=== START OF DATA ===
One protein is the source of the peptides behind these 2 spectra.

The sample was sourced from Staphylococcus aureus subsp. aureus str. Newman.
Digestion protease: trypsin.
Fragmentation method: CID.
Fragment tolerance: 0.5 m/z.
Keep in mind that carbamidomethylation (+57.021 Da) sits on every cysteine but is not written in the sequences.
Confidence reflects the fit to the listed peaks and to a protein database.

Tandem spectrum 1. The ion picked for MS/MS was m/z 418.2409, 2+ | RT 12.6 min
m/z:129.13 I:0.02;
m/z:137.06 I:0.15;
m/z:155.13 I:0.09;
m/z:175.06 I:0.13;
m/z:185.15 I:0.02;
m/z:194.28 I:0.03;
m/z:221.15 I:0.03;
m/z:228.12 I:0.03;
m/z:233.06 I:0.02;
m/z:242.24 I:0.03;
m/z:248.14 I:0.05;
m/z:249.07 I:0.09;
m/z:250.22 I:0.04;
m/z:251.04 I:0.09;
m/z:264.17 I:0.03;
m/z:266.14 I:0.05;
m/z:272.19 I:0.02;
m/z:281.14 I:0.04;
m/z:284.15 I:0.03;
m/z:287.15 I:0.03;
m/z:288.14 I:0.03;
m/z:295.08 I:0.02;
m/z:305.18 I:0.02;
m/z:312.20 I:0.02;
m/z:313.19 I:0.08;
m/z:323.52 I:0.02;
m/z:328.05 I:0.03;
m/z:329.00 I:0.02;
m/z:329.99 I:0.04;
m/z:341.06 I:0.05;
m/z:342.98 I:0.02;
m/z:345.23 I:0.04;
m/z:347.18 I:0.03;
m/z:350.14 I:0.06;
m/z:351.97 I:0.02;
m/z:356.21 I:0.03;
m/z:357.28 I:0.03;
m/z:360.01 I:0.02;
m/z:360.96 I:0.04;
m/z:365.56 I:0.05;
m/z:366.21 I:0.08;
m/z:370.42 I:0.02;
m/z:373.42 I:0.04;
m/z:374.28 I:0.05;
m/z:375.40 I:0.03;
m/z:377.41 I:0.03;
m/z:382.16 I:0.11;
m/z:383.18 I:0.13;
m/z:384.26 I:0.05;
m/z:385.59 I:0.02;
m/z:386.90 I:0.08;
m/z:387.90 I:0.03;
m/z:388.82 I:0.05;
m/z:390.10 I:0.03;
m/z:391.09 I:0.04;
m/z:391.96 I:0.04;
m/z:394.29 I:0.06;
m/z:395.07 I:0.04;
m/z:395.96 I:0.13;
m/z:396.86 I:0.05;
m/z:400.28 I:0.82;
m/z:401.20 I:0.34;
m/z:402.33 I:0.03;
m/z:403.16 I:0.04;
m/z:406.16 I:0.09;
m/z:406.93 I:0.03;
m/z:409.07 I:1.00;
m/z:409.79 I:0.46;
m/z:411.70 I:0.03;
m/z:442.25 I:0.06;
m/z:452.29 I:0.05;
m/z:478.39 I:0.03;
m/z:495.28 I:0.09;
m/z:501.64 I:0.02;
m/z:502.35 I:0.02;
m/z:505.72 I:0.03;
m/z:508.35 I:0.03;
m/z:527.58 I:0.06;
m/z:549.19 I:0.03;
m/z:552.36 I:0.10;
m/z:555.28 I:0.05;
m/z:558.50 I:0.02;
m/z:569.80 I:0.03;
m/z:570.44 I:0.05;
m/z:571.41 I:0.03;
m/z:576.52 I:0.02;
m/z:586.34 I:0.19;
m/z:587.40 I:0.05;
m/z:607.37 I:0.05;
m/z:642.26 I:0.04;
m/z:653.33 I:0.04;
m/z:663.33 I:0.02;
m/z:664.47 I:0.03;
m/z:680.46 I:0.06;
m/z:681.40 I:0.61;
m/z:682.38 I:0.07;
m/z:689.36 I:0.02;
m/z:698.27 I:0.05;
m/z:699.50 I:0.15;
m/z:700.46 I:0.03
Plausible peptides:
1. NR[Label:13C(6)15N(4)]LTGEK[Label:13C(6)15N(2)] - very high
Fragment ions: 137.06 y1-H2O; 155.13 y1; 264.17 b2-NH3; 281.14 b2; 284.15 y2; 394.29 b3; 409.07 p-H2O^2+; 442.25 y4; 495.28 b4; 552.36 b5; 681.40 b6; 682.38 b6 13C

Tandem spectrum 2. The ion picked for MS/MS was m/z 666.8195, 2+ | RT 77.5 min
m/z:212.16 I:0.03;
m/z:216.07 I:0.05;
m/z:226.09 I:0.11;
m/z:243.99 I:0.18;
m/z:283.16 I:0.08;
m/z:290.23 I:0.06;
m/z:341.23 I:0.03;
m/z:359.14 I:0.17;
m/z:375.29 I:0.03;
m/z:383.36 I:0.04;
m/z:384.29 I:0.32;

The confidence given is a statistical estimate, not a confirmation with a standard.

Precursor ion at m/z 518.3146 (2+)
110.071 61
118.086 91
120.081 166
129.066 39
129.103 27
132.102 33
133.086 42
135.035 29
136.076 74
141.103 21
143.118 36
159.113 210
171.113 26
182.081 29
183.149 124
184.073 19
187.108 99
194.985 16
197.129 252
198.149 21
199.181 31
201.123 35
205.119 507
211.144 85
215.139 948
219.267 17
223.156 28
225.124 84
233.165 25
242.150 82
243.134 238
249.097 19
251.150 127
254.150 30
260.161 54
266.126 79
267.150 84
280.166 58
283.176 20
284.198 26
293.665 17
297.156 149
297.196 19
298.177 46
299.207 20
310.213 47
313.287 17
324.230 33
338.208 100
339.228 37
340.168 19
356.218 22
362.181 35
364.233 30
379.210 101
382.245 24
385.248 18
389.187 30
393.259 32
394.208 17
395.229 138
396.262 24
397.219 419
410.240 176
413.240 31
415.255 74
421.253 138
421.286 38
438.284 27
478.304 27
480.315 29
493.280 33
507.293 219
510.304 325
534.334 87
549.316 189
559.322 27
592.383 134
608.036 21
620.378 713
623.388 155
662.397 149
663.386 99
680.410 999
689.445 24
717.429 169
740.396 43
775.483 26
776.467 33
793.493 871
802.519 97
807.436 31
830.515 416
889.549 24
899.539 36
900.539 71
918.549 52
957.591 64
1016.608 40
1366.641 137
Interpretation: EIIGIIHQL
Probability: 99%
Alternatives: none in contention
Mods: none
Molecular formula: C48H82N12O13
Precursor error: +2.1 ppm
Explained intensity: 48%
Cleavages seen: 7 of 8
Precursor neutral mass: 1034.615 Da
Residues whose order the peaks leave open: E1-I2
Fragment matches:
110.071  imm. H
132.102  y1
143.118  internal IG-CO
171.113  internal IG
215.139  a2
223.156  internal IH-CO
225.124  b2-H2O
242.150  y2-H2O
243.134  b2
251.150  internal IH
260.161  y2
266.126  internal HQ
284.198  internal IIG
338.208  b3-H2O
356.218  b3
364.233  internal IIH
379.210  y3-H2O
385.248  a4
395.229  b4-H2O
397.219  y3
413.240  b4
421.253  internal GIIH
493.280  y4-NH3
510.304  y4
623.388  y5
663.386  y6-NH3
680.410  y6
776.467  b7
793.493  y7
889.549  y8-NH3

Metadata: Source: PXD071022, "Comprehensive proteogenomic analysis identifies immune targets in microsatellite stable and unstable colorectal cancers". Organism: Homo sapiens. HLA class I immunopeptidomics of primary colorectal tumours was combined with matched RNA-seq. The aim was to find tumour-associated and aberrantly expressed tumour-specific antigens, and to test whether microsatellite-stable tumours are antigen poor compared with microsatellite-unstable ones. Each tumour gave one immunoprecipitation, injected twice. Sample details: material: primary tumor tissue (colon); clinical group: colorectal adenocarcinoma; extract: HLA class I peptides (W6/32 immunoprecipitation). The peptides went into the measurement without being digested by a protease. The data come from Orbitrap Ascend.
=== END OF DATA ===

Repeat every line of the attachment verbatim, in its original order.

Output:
One protein is the source of the peptides behind these 2 spectra.

The sample was sourced from Staphylococcus aureus subsp. aureus str. Newman.
Digestion protease: trypsin.
Fragmentation method: CID.
Fragment tolerance: 0.5 m/z.
Keep in mind that carbamidomethylation (+57.021 Da) sits on every cysteine but is not written in the sequences.
Confidence reflects the fit to the listed peaks and to a protein database.

Tandem spectrum 1. The ion picked for MS/MS was m/z 418.2409, 2+ | RT 12.6 min
m/z:129.13 I:0.02;
m/z:137.06 I:0.15;
m/z:155.13 I:0.09;
m/z:175.06 I:0.13;
m/z:185.15 I:0.02;
m/z:194.28 I:0.03;
m/z:221.15 I:0.03;
m/z:228.12 I:0.03;
m/z:233.06 I:0.02;
m/z:242.24 I:0.03;
m/z:248.14 I:0.05;
m/z:249.07 I:0.09;
m/z:250.22 I:0.04;
m/z:251.04 I:0.09;
m/z:264.17 I:0.03;
m/z:266.14 I:0.05;
m/z:272.19 I:0.02;
m/z:281.14 I:0.04;
m/z:284.15 I:0.03;
m/z:287.15 I:0.03;
m/z:288.14 I:0.03;
m/z:295.08 I:0.02;
m/z:305.18 I:0.02;
m/z:312.20 I:0.02;
m/z:313.19 I:0.08;
m/z:323.52 I:0.02;
m/z:328.05 I:0.03;
m/z:329.00 I:0.02;
m/z:329.99 I:0.04;
m/z:341.06 I:0.05;
m/z:342.98 I:0.02;
m/z:345.23 I:0.04;
m/z:347.18 I:0.03;
m/z:350.14 I:0.06;
m/z:351.97 I:0.02;
m/z:356.21 I:0.03;
m/z:357.28 I:0.03;
m/z:360.01 I:0.02;
m/z:360.96 I:0.04;
m/z:365.56 I:0.05;
m/z:366.21 I:0.08;
m/z:370.42 I:0.02;
m/z:373.42 I:0.04;
m/z:374.28 I:0.05;
m/z:375.40 I:0.03;
m/z:377.41 I:0.03;
m/z:382.16 I:0.11;
m/z:383.18 I:0.13;
m/z:384.26 I:0.05;
m/z:385.59 I:0.02;
m/z:386.90 I:0.08;
m/z:387.90 I:0.03;
m/z:388.82 I:0.05;
m/z:390.10 I:0.03;
m/z:391.09 I:0.04;
m/z:391.96 I:0.04;
m/z:394.29 I:0.06;
m/z:395.07 I:0.04;
m/z:395.96 I:0.13;
m/z:396.86 I:0.05;
m/z:400.28 I:0.82;
m/z:401.20 I:0.34;
m/z:402.33 I:0.03;
m/z:403.16 I:0.04;
m/z:406.16 I:0.09;
m/z:406.93 I:0.03;
m/z:409.07 I:1.00;
m/z:409.79 I:0.46;
m/z:411.70 I:0.03;
m/z:442.25 I:0.06;
m/z:452.29 I:0.05;
m/z:478.39 I:0.03;
m/z:495.28 I:0.09;
m/z:501.64 I:0.02;
m/z:502.35 I:0.02;
m/z:505.72 I:0.03;
m/z:508.35 I:0.03;
m/z:527.58 I:0.06;
m/z:549.19 I:0.03;
m/z:552.36 I:0.10;
m/z:555.28 I:0.05;
m/z:558.50 I:0.02;
m/z:569.80 I:0.03;
m/z:570.44 I:0.05;
m/z:571.41 I:0.03;
m/z:576.52 I:0.02;
m/z:586.34 I:0.19;
m/z:587.40 I:0.05;
m/z:607.37 I:0.05;
m/z:642.26 I:0.04;
m/z:653.33 I:0.04;
m/z:663.33 I:0.02;
m/z:664.47 I:0.03;
m/z:680.46 I:0.06;
m/z:681.40 I:0.61;
m/z:682.38 I:0.07;
m/z:689.36 I:0.02;
m/z:698.27 I:0.05;
m/z:699.50 I:0.15;
m/z:700.46 I:0.03
Plausible peptides:
1. NR[Label:13C(6)15N(4)]LTGEK[Label:13C(6)15N(2)] - very high
Fragment ions: 137.06 y1-H2O; 155.13 y1; 264.17 b2-NH3; 281.14 b2; 284.15 y2; 394.29 b3; 409.07 p-H2O^2+; 442.25 y4; 495.28 b4; 552.36 b5; 681.40 b6; 682.38 b6 13C

Tandem spectrum 2. The ion picked for MS/MS was m/z 666.8195, 2+ | RT 77.5 min
m/z:212.16 I:0.03;
m/z:216.07 I:0.05;
m/z:226.09 I:0.11;
m/z:243.99 I:0.18;
m/z:283.16 I:0.08;
m/z:290.23 I:0.06;
m/z:341.23 I:0.03;
m/z:359.14 I:0.17;
m/z:375.29 I:0.03;
m/z:383.36 I:0.04;
m/z:384.29 I:0.32;

The confidence given is a statistical estimate, not a confirmation with a standard.

Precursor ion at m/z 518.3146 (2+)
110.071 61
118.086 91
120.081 166
129.066 39
129.103 27
132.102 33
133.086 42
135.035 29
136.076 74
141.103 21
143.118 36
159.113 210
171.113 26
182.081 29
183.149 124
184.073 19
187.108 99
194.985 16
197.129 252
198.149 21
199.181 31
201.123 35
205.119 507
211.144 85
215.139 948
219.267 17
223.156 28
225.124 84
233.165 25
242.150 82
243.134 238
249.097 19
251.150 127
254.150 30
260.161 54
266.126 79
267.150 84
280.166 58
283.176 20
284.198 26
293.665 17
297.156 149
297.196 19
298.177 46
299.207 20
310.213 47
313.287 17
324.230 33
338.208 100
339.228 37
340.168 19
356.218 22
362.181 35
364.233 30
379.210 101
382.245 24
385.248 18
389.187 30
393.259 32
394.208 17
395.229 138
396.262 24
397.219 419
410.240 176
413.240 31
415.255 74
421.253 138
421.286 38
438.284 27
478.304 27
480.315 29
493.280 33
507.293 219
510.304 325
534.334 87
549.316 189
559.322 27
592.383 134
608.036 21
620.378 713
623.388 155
662.397 149
663.386 99
680.410 999
689.445 24
717.429 169
740.396 43
775.483 26
776.467 33
793.493 871
802.519 97
807.436 31
830.515 416
889.549 24
899.539 36
900.539 71
918.549 52
957.591 64
1016.608 40
1366.641 137
Interpretation: EIIGIIHQL
Probability: 99%
Alternatives: none in contention
Mods: none
Molecular formula: C48H82N12O13
Precursor error: +2.1 ppm
Explained intensity: 48%
Cleavages seen: 7 of 8
Precursor neutral mass: 1034.615 Da
Residues whose order the peaks leave open: E1-I2
Fragment matches:
110.071  imm. H
132.102  y1
143.118  internal IG-CO
171.113  internal IG
215.139  a2
223.156  internal IH-CO
225.124  b2-H2O
242.150  y2-H2O
243.134  b2
251.150  internal IH
260.161  y2
266.126  internal HQ
284.198  internal IIG
338.208  b3-H2O
356.218  b3
364.233  internal IIH
379.210  y3-H2O
385.248  a4
395.229  b4-H2O
397.219  y3
413.240  b4
421.253  internal GIIH
493.280  y4-NH3
510.304  y4
623.388  y5
663.386  y6-NH3
680.410  y6
776.467  b7
793.493  y7
889.549  y8-NH3

Metadata: Source: PXD071022, "Comprehensive proteogenomic analysis identifies immune targets in microsatellite stable and unstable colorectal cancers". Organism: Homo sapiens. HLA class I immunopeptidomics of primary colorectal tumours was combined with matched RNA-seq. The aim was to find tumour-associated and aberrantly expressed tumour-specific antigens, and to test whether microsatellite-stable tumours are antigen poor compared with microsatellite-unstable ones. Each tumour gave one immunoprecipitation, injected twice. Sample details: material: primary tumor tissue (colon); clinical group: colorectal adenocarcinoma; extract: HLA class I peptides (W6/32 immunoprecipitation). The peptides went into the measurement without being digested by a protease. The data come from Orbitrap Ascend.